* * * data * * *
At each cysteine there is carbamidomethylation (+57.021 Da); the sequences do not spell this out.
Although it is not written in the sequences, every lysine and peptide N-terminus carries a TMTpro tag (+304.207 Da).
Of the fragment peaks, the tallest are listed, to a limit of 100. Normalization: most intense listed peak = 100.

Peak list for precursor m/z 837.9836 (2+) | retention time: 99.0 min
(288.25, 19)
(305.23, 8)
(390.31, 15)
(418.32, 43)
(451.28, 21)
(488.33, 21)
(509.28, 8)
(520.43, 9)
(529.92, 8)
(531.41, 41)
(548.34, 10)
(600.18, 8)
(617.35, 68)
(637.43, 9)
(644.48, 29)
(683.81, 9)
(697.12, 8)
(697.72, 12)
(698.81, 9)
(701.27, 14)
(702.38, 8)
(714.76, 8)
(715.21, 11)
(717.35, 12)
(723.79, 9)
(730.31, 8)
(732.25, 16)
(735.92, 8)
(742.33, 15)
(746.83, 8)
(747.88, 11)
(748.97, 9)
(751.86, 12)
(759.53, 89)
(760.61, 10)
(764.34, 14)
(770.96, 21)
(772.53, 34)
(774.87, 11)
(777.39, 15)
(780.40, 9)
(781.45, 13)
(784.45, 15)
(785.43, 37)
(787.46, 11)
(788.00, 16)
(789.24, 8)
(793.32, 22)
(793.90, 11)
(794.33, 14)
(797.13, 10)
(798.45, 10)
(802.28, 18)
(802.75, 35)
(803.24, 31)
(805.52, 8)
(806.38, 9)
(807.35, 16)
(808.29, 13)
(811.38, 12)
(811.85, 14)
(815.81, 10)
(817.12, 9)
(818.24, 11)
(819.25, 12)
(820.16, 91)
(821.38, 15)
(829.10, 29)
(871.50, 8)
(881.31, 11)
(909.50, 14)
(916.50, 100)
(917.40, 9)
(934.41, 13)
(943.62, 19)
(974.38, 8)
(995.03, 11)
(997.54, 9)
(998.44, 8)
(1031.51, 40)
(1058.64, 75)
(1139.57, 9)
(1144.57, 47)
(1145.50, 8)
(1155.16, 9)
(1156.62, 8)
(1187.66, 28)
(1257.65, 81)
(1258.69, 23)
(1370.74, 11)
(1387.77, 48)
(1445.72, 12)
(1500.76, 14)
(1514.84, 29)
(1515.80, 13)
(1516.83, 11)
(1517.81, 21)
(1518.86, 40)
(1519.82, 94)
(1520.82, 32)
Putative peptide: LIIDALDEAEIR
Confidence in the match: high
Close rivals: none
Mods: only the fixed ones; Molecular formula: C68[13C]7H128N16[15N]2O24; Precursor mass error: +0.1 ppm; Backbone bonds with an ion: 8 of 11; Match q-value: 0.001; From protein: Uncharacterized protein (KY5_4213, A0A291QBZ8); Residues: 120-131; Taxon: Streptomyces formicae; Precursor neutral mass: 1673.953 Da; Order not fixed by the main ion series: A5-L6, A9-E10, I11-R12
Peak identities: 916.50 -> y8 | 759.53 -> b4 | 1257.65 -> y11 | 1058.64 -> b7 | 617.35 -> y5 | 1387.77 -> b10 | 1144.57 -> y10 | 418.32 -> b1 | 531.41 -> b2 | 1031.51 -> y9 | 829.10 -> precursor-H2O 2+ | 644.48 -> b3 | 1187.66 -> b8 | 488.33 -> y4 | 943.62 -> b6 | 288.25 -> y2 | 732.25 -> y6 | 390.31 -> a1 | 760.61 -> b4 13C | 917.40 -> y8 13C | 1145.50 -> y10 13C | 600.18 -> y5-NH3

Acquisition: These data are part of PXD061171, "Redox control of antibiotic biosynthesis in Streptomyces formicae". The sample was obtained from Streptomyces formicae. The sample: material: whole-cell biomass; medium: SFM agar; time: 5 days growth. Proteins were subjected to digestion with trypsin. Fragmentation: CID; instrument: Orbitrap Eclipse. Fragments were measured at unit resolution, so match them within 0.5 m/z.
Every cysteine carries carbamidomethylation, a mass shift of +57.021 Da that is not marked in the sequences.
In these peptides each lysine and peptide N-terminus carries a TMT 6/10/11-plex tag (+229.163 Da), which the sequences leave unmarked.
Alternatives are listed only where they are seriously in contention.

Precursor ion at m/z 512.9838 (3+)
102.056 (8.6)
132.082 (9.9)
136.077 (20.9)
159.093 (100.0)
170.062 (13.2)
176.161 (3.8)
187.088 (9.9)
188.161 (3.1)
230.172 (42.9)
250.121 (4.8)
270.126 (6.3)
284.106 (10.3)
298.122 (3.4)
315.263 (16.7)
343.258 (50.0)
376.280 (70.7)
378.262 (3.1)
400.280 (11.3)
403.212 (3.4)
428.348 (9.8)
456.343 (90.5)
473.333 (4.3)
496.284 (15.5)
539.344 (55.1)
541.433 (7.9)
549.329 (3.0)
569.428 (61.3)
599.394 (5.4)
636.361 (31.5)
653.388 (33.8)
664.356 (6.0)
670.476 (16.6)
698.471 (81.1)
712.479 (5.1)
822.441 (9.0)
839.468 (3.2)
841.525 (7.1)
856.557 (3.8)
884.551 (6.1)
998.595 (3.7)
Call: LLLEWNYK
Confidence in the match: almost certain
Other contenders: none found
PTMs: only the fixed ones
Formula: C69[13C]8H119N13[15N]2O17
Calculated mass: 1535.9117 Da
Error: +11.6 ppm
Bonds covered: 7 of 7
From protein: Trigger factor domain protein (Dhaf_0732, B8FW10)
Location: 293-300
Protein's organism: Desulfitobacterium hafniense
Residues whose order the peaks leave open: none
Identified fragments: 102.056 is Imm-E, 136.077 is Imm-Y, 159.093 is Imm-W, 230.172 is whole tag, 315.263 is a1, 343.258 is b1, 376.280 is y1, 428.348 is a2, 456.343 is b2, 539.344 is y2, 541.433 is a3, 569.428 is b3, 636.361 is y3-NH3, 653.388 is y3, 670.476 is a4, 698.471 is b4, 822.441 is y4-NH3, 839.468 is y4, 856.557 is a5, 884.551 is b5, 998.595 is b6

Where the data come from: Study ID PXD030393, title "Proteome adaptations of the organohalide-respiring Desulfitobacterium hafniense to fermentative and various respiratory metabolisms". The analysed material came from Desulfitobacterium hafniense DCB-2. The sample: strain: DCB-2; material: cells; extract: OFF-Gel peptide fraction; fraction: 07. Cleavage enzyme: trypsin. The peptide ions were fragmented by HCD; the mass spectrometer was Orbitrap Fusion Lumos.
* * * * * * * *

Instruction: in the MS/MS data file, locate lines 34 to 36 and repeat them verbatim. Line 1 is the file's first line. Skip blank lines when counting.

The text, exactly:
(746.83, 8)
(747.88, 11)
(748.97, 9)